In-built night-vision goggles for coral reef fish 

17 Jan 2024

While scientists have known for some time about visual adaptations that help fish to see and survive in the dark, we did not understand how they work. Until now.  

University of Queensland researchers Dr Fabio Cortesi and Dr Lily Fogg have been studying the visual system of nocturnal coral reef fish to uncover how these fish use specialised retinas for faster and more sensitive sight in low-light conditions, giving the fish the equivalent of in-built night-vision

This knowledge provides insights into the sensory systems of other animals, including humans, and new avenues to explore imaging technologies such as high-sensitivity light sensors. 

A sampling site near the Lizard Island Research Station, Great Barrier Reef. Credit: Dr Anne Hoggett.

Dr Fogg, your latest research at the Queensland Brain Institute is about the specialised retinas of nocturnal reef fish. What did you discover? 

Most species, including humans, have one layer of dim-light active rod receptors that help us to see in the dark. But we know that over 100 species of deep-sea fish have multiple rod layers stacked on top of each other, also known as multibank retinas. We studied two nocturnal reef fish that also have them. 

Their multibank retinas have as many as 15 layers of light-sensitive rod cells at the back of their eyes, but we didn’t know why they have them or how they work. We thought it was so they could catch more light or see colour at night, but that’s hard to prove.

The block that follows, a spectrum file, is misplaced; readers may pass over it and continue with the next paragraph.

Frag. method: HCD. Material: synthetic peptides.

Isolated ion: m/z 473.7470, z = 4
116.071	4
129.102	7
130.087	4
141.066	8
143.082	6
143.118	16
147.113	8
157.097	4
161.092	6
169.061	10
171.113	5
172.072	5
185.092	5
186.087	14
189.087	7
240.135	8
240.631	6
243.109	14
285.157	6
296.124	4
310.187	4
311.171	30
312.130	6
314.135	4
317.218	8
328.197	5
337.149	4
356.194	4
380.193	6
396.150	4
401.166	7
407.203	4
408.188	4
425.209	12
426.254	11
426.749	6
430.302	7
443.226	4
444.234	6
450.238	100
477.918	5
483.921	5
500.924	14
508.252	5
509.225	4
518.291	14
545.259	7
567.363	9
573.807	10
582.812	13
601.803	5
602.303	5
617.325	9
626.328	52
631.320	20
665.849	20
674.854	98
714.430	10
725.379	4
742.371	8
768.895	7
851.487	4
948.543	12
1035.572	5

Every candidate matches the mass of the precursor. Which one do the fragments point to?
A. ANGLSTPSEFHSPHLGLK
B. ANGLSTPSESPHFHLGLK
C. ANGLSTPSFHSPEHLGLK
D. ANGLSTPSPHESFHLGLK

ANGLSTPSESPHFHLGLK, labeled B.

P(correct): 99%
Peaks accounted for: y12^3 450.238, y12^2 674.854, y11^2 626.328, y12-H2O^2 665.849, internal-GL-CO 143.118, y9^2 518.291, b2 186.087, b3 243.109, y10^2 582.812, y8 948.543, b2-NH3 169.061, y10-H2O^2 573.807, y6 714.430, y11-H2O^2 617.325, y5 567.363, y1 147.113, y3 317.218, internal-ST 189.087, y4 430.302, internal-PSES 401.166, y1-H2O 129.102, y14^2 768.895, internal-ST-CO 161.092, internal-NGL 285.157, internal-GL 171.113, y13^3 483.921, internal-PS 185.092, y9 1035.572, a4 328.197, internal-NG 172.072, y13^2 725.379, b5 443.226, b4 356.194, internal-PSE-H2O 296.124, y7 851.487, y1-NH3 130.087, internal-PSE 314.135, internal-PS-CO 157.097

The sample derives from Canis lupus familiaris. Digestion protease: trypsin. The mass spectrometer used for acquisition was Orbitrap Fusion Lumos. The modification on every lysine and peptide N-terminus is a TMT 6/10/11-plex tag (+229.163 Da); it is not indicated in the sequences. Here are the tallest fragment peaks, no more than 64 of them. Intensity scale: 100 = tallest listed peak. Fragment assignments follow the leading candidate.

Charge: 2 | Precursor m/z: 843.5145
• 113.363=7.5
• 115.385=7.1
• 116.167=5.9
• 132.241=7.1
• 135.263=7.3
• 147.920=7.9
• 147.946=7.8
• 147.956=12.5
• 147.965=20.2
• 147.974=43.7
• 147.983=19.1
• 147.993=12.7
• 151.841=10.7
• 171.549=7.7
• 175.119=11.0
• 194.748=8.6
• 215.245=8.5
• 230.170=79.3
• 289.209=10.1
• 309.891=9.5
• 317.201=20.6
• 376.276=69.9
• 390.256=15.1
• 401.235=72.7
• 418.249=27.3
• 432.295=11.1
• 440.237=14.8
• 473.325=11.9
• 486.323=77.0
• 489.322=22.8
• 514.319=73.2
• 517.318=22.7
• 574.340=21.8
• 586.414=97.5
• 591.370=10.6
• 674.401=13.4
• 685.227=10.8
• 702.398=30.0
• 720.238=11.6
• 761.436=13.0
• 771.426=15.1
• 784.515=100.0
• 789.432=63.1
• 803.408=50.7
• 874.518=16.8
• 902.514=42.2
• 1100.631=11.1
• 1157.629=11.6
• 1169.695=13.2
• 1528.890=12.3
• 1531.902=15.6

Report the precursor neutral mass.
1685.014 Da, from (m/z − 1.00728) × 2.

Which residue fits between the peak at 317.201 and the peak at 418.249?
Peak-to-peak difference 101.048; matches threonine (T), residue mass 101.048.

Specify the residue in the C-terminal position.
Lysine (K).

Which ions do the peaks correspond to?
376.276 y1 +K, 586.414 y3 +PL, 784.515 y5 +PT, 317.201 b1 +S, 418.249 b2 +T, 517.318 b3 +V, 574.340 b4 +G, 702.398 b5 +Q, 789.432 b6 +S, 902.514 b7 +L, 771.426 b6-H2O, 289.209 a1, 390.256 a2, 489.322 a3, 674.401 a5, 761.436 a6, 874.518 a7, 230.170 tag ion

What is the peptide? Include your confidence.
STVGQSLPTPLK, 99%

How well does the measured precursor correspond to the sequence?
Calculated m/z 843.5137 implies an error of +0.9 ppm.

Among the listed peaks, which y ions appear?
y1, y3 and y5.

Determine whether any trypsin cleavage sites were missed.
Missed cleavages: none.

We discovered how these multibank retinas work to give some fish species faster vision and greater sensitivity to light, giving us new insight into unconventional visual systems and their capabilities. The layers work to catch the light more efficiently, with molecular modifications speeding up the neuronal mechanism behind the fish’s vision. 

How do you study vision in coral reef fish?  

We chose two species of nocturnal reef fish – the sammara squirrelfish and the lattice soldierfish – for our experiments. They have multibank retinas and can survive in aquariums while we study their vision. We compared these two species to another nocturnal coral reef fish that only has one layer of rods – the ochre-striped cardinalfish.

Shoulderbar Soldierfish pictured on the Great Barrier Reef. Credit: Professor Justin Marshall

We used a non-invasive technique to place electrodes on their eyes to measure how they respond to evenly spaced light flashes and found they could distinguish between very fast flashes of light. This indicates they may see moving objects, such as predators, much faster than species with a single rod layer. 

We also studied the cellular architecture of the retina and the visual genes that it expresses to build an understanding of the visual system from genes to structure to function.

Using light stimuli with decreasing brightness, we also found that the squirrelfish and soldierfish had higher sensitivity in dim light, compared to a nocturnal cardinalfish with a single layer of rods. This shows that the multibank retina is used both to speed up vision and increase the sensitivity of the fish’s vision in the dark – the proverbial ‘night-vision goggles’.

In a related study, we tested their colour vision, training them to respond to a visual cue (like tapping a coloured spot) for a food reward and then adjusting the colour. All of these experiments are tricky as we must darken our lab and wear night vision goggles to conduct them. Because the fish outperformed our initial equipment, we are still in the process of gathering enough data to see if multibank retinas help them to see colour.